University of California at Santa Barbara labor historian Nelson Lichtenstein last month told me he believes fast food and Wal-Mart strikes have proven “successful” in that they’re “having a big impact on public policy at the local level” — echoing other academics who’ve argued the strikers’ ultimate impact will be through spurring policy change rather than securing collective bargaining. Congressional Progressive Caucus co-chair Raul Grijalva told Salon it had been “huge” and “very powerful” to see how fast food workers “risked everything” by striking, and that the $15 they demanded should be the federal minimum wage. Local SEIU president David Rolf and Seattle Council member-elect Kshama Sawant credited the strikers with helping lay the groundwork for the $15 minimum wage law that passed narrowly last month in the airport town of SeaTac. And someone present at an August gathering SEIU held with allies in Las Vegas told Salon that, along with a national deal with the top three burger corporations to facilitate unionization, strategies under serious consideration included a move to pass state and local laws mandating $15 fast food wages (asked about that account, SEIU characterized those discussions as preliminary and hypothetical).
In other strike-related articles, the Washington Post’s Lydia DePillis explains how the franchise structure common in fast-food chains can be an obstacle to higher wages; Thomas Frank takes a big-picture look at the fast-food industry in Harper’s; and Carrie Gleason, writing in a New York Times “Room for Debate” on “Making Low Wages Livable,” points out that low-wage workers aren’t just struggling to get by on low hourly wages, they’re also facing insufficient hours and unpredictable schedules that make their situations even more challenging.
In other news:
Center for Public Integrity: Workers from a Niagara Falls Goodyear plant have a bladder cancer rate nearly three times that of the general New York state population. Records show that Goodyear didn’t take steps to reduce workers’ exposure to the chemical ortho-toluidine until 13 years after the manufacturer, DuPont, warned its customers about risks.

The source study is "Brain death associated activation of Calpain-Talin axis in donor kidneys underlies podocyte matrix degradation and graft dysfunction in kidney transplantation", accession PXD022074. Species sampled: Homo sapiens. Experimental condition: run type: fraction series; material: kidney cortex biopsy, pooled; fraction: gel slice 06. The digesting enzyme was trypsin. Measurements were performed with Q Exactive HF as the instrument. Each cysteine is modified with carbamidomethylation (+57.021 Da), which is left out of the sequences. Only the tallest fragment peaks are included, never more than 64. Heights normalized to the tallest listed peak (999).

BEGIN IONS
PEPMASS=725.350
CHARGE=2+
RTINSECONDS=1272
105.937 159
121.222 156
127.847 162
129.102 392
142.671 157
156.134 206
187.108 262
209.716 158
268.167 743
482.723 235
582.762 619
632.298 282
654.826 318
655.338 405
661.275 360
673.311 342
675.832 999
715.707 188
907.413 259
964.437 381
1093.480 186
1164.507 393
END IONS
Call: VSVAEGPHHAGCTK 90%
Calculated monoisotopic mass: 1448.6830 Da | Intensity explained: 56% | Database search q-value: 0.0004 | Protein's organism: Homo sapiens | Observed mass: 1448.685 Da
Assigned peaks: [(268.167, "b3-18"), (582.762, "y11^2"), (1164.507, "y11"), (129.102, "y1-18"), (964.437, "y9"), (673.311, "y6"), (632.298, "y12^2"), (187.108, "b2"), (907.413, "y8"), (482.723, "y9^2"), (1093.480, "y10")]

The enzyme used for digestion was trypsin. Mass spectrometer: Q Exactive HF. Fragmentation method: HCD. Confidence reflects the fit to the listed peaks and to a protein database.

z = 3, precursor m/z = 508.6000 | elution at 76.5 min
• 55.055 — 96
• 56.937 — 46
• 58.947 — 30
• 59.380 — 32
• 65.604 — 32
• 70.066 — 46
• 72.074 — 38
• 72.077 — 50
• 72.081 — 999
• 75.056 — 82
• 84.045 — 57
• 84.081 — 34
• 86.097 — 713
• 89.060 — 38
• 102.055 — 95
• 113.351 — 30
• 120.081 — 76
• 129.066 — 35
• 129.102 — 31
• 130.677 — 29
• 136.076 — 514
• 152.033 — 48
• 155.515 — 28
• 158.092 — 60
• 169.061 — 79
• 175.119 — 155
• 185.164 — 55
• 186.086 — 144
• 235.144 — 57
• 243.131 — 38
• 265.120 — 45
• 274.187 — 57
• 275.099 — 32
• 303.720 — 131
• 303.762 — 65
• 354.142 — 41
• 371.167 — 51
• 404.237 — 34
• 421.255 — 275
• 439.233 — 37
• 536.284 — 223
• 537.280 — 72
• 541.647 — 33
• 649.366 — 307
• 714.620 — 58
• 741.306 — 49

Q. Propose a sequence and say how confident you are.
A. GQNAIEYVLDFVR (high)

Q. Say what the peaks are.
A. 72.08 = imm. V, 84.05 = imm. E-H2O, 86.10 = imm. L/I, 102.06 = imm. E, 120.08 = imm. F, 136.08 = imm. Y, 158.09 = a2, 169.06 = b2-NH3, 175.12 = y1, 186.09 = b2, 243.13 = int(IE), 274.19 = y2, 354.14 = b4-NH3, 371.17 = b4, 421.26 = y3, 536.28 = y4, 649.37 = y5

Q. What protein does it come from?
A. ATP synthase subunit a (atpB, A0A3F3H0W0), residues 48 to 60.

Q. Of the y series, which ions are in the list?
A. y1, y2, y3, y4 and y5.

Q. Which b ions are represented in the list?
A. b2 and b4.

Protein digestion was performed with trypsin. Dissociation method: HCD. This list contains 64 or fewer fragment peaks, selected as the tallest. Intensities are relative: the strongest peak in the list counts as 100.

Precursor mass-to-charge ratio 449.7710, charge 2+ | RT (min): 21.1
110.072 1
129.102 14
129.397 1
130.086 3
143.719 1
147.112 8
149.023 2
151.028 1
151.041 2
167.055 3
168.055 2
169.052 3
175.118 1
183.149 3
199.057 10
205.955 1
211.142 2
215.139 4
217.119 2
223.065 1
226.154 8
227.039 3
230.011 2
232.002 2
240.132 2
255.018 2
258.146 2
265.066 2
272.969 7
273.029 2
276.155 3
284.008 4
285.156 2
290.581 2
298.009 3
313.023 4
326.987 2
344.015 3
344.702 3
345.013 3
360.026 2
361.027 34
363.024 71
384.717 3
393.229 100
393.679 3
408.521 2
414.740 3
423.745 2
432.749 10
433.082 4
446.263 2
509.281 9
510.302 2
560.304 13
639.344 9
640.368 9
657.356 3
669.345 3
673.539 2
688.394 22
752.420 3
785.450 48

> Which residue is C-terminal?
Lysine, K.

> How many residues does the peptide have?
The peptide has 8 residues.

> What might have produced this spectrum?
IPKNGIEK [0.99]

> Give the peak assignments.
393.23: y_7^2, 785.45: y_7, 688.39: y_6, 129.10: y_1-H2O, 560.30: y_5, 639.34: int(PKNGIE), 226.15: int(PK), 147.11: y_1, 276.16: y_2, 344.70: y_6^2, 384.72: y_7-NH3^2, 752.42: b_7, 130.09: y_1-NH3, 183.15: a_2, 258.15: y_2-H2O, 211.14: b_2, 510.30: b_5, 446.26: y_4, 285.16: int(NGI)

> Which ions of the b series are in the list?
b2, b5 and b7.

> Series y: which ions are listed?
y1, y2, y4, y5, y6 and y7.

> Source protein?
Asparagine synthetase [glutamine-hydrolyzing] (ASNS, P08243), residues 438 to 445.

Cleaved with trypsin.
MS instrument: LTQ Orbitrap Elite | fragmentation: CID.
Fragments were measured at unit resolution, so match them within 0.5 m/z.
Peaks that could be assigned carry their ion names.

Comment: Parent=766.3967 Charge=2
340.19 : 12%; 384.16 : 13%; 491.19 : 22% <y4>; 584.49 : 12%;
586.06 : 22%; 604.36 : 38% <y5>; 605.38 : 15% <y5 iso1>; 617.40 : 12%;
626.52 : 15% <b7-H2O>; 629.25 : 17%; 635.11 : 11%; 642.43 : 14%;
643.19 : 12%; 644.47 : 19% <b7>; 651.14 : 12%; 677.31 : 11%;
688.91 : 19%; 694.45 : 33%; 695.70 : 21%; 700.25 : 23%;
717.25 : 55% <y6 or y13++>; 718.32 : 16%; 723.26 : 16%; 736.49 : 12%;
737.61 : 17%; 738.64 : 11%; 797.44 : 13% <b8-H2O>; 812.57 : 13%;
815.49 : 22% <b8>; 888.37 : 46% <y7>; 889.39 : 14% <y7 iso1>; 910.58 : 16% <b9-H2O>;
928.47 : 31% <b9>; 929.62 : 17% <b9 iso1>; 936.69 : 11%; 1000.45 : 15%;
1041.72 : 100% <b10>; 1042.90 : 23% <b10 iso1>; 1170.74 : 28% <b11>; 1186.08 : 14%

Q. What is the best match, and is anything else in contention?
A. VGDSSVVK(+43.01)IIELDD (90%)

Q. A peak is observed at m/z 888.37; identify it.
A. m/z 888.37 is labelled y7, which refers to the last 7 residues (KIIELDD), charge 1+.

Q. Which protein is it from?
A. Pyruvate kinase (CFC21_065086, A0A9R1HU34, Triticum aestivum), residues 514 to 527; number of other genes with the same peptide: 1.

Business Week: Production has increased at five pork-processing plants participating in a USDA pilot program that allows for fewer food safety inspectors and increased line speed (this may sound familiar, because USDA is pushing a rule to allow similar changes in the poultry industry). The increased production comes with a higher risk of worker injuries, from repetitive stress to cuts and amputations.
Washington Post: Documents and interviews with current and former Obama administration officials describe administration strategies to avoid issuing controversial rules in the months before the 2012 election. The delayed rules include the proposed OSHA rule to better protect workers from lung-damaging exposure to silica dust.
Huffington Post: Walmart contractor Schneider Logistics has agreed to pay $4.7 million in a settlement with hundreds of warehouse workers who reported the company failed to pay them for overtime and made illegal deductions from their paychecks. The workers’ suit alleged that the company pressured workers to sign waivers saying they were voluntarily foregoing meal breaks to which they were entitled.
NPR: In India, a “code of silence” has long discouraged women from reporting sexual misconduct by their employers. Now, some women are breaking the silence and accusing men in powerful corporate positions of sexually harassment and assault.